Monday, August 07, 2006

Casual Speak

Larry Solum offers a partial dissent from the inimitable Belle Lettre, who argues that blogs show the degree to which being a serious scholar and a public intellectual can merge.

Solum argues that
there are real tensions between blogging for public consumption and scholarship. If I might be allowed a controversial assertion, I simply don't believe that it is always the case that a serious idea can be translated into a sound bite, an op/ed, or a 200 word blog post. This isn't to deny that it is sometimes possible to bridge the gap between the world of serious ideas and the world of public political debate. Not just sometimes, frequently, often, lots of the time. But reaching for the broad audience creates a set of temptations, distractions, extrinsic rewards. Blogging for wide public consumption can focus the mind on hit counts, mentions in the media, and all the rest.

Instead, he finds the real value of blogs in there ability to narrowcast--that is, be very specific and very intellectual within a very particular sub-field. The idea is that folks reading Sentencing Law and Policy are probably not random members of the public--they're serious people interested in that particular subject. Blogging greatly expands the resources for those of us who want to delve deeper into an esoteric subject. But there is no reason to assume that blogging will make the subject any less esoteric.

I'm not sure I agree entirely, however. Certainly, the idea that certain topics are too complex to be distilled down to soundbites is one I concur with (and have ranted on before). And I'd like to think that this blog deals with complex subjects in an appropriate and sophisticated manner. However, one of the key advantages of blogging is that the norms of the medium differ significantly from academic scholarship. I write in a much more relaxed and casual manner on a blog than I do when writing an official research paper. Being introduced to a subject through the lens of a jargon-laden 60 page article with 500 footnotes is very intimidating. But there is pressure, I believe, to write in a suitably dense form if one is writing for academia. One would not expect an article in a reputable scholarly journal to look like an elongated blog post. And, with some exceptions, most blog posts do not look like bite-sized law review articles. Presumably, this form might make some difficult topics more accessible to the general public than was previously possible.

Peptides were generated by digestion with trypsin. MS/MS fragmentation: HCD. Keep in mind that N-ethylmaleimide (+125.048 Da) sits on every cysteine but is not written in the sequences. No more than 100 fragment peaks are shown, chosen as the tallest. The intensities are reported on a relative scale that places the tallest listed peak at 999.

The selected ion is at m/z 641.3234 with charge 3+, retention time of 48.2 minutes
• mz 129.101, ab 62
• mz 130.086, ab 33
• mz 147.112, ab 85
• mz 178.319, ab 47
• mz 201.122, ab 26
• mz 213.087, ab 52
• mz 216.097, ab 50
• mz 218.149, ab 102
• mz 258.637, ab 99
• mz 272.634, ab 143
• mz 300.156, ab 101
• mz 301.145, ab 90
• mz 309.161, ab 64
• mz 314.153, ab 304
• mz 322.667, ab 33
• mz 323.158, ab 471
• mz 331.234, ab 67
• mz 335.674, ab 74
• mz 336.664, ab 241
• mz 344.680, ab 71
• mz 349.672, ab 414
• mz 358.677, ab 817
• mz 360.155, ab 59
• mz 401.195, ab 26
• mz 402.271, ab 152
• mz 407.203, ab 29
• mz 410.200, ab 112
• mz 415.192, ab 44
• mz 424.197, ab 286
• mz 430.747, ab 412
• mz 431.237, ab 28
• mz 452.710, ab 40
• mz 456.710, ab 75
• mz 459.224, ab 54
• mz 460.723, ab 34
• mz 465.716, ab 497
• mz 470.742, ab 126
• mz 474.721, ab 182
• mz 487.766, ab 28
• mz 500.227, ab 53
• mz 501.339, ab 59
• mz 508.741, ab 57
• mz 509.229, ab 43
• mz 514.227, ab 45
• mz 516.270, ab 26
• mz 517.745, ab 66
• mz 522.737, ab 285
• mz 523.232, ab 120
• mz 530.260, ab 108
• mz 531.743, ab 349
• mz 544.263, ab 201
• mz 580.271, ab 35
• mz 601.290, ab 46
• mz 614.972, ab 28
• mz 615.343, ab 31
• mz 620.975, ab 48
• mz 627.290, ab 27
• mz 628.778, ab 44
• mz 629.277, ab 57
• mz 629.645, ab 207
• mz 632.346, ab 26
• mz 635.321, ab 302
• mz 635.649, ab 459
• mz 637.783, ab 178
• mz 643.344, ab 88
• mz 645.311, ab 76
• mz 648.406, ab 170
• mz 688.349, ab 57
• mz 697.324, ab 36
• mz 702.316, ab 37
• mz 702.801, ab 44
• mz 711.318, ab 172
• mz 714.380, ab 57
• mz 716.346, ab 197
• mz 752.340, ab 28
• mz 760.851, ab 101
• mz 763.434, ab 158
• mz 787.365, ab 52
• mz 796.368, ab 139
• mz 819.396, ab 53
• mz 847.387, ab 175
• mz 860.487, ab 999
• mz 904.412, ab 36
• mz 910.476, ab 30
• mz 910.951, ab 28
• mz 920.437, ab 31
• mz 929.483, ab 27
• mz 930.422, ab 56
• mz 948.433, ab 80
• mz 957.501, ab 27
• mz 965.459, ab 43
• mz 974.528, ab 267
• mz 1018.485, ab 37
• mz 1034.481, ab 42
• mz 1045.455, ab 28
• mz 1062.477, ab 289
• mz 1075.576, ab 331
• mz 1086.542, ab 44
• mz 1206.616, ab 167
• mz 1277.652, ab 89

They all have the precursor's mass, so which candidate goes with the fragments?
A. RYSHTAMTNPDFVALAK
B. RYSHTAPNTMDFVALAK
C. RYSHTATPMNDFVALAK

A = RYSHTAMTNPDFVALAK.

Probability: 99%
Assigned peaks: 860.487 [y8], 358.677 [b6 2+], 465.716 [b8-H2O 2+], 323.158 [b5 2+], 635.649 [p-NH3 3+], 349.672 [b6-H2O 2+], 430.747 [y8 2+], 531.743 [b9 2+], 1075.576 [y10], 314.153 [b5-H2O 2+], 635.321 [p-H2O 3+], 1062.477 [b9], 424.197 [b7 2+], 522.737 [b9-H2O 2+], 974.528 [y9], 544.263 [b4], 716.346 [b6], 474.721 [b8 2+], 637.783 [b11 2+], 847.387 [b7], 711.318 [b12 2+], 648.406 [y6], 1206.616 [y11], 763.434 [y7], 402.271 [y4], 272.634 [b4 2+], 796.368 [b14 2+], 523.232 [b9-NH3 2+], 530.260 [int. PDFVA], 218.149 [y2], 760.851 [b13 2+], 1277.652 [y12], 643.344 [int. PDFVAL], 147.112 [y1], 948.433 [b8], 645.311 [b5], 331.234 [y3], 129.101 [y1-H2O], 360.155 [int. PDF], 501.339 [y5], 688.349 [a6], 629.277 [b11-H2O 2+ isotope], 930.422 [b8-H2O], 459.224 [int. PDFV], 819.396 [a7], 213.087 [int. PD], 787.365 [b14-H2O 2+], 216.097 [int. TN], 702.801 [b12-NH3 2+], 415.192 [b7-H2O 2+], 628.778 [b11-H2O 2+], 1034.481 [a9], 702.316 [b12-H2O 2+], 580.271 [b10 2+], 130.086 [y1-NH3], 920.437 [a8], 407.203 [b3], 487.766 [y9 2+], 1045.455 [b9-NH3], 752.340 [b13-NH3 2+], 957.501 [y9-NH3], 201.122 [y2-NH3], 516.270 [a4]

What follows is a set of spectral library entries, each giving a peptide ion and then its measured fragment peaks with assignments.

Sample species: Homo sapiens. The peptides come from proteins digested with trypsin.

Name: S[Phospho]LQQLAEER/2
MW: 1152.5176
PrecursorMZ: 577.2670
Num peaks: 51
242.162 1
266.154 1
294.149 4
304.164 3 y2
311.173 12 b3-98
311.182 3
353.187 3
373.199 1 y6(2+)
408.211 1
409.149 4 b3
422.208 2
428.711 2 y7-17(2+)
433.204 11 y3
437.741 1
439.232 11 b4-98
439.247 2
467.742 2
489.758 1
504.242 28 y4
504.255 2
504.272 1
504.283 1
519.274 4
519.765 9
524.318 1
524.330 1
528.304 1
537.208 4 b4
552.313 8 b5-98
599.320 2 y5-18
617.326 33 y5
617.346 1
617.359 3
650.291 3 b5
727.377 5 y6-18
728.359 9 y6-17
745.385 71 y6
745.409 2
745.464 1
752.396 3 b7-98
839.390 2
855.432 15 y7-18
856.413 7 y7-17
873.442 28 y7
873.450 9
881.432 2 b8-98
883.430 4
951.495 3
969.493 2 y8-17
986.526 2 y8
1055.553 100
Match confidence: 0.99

1 comment:

Josh said...

Can blogs explain the obscure and obtuse to the general public? Sure.

Look at the Al-Rueters Incident. Not only were there the traditional technical disserations, but also included were entry-level experience discussions and eventually newcomer explanations - and all of these were interlinked, making it simple to find a paper that matches your level of intellect and experience.

Hell, the same thing happened at a similar scale on my blog. Normal discussions on grades of steel in an academic or materials science are fairly close to law articles in how obtuse they can get, and it's a damned esoteric subject. Thanks to show/hide code, it's possible to include not just the short descriptions and the more indepth ones, but also to do so without overwhelming those who don't need more than the soundbyte.

Will it look like the "old media"? No, and that's going to lead to a pretty vast schism. For one things, blogs remove the entire possibility of hiding behind jargon : everyone has a dictionary in their tool bar by this point, so use schadenfruede or paradigm incorrectly and people will notice it. Nor is it really possible to use the old-style emphasis on footnoted references. Hyperlinks and the ease of access to things that were previous near-impossible to check, like , mean that studies and references will become much more important than their previous status as near-appeals to authority.

I don't think I'm too upset about the differences.